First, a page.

Of course, this was fiction and written in the 1980s, but only a couple of weeks ago, I read a true story of a woman who 'dated' a man online for two years before he admitted he'd lied to her all along and he wasn't the handsome young thing he'd claimed to be.

It's easy to assume we wouldn't fall for this kind of scam, and in many instances there's no real harm done. Yet I know, personally, people who've formed enduring emotional attachments to someone online - even paid money to them to help with medical expenses, cried along with them about loss of friends in terribly tragic circumstances - all of it complete and utter fabrication.

Thus, when it came to Caraway Carter's most recent novella, PS, I didn't have to suspend belief as Gus - our intrepid MC - tells us how he's bought a train depot in Vermont, where he thinks he's setting up home with this guy Sam, whom he met and dated online for four years, only for poor Gus to find he's been catphished. Gus is a gullible, na├»ve, sweet guy, and not necessarily because he fell for Sam's BS. He is one of those genuinely lovely people, and while he's a grown man with a fairly decent business head on his shoulders, he's still the sort of person I want to take under my wing, if only to make sure someone like Sam doesn't come along and do it to him all over again.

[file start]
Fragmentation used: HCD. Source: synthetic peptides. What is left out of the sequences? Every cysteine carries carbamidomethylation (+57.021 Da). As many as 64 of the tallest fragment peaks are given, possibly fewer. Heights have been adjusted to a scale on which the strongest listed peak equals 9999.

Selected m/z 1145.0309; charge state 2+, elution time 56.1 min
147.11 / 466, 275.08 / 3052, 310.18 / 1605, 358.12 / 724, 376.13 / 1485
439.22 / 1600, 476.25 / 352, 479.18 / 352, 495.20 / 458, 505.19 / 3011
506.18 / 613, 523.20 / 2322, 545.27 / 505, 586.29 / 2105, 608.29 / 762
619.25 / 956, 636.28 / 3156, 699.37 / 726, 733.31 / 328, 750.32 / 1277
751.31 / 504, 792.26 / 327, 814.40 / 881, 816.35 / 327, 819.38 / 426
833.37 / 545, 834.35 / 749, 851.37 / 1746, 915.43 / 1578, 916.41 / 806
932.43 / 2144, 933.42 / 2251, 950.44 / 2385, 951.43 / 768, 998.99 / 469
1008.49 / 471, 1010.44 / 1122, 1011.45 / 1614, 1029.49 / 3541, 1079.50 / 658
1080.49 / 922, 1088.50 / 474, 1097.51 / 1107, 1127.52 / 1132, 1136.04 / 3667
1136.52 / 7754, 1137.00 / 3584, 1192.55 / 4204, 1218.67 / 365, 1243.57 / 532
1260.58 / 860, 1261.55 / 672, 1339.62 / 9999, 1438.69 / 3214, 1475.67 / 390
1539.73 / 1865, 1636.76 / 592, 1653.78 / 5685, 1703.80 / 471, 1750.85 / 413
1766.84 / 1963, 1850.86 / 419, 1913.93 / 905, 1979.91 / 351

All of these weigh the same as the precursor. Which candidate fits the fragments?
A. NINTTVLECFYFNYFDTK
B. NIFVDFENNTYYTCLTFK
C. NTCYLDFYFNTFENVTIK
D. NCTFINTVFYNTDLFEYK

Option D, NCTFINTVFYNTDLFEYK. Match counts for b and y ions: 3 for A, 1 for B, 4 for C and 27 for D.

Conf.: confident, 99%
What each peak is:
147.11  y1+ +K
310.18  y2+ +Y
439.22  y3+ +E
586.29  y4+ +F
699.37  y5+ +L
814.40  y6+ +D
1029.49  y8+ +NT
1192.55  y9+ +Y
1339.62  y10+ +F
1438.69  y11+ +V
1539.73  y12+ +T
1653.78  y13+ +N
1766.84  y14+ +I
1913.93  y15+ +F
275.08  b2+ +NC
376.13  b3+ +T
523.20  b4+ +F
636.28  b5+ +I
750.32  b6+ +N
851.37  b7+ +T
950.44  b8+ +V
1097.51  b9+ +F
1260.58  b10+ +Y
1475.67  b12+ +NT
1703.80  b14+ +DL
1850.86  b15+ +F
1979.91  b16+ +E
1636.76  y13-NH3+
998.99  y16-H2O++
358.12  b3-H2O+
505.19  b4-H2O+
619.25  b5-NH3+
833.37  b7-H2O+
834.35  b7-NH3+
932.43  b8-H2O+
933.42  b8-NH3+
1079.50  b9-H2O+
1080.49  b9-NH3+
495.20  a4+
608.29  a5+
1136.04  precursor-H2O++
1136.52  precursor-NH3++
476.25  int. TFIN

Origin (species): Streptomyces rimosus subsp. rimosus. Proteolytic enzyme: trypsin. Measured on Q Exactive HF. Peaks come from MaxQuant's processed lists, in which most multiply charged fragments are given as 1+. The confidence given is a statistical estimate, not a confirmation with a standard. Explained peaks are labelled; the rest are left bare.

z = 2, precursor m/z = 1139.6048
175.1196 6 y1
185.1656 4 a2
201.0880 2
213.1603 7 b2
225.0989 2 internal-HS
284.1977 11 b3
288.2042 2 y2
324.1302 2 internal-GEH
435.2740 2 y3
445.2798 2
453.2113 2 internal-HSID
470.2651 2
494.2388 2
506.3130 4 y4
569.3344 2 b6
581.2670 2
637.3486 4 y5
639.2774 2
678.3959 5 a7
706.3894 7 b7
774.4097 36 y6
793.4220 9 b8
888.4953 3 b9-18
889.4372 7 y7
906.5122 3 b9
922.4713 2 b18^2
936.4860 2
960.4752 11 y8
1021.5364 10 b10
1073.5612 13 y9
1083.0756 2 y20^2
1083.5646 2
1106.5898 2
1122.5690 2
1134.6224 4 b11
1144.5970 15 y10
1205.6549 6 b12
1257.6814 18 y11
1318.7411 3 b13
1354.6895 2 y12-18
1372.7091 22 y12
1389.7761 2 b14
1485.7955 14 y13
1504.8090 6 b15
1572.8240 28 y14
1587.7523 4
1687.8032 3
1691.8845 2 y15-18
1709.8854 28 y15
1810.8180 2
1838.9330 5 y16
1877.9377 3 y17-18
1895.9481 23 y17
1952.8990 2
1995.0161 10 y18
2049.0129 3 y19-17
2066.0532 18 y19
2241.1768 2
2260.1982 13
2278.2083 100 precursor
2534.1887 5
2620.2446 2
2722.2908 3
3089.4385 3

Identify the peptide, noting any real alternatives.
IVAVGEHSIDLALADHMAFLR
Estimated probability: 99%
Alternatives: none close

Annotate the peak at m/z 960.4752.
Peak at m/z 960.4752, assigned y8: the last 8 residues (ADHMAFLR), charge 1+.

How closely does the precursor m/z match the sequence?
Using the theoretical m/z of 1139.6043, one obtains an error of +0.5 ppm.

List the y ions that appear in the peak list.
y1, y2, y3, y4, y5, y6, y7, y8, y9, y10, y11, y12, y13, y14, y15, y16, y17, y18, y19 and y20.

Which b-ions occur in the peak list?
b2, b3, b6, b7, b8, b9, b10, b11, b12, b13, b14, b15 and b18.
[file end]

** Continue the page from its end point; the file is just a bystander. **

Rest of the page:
For those reasons, Fairville, Vermont - which is a bit like a cross between Stepford and Whoville - and its incredibly altruistic and quirky townsfolk is pretty much the perfect place for Gus to end up. I must admit, I did have some trouble giving the locals the benefit of the doubt - Kelly in particular. For as much as I want to believe in the goodness of humankind, some people just aren't nice, and I expected Fairville to have its fair share of those types. That's my cynicism, though, not a fault with the story.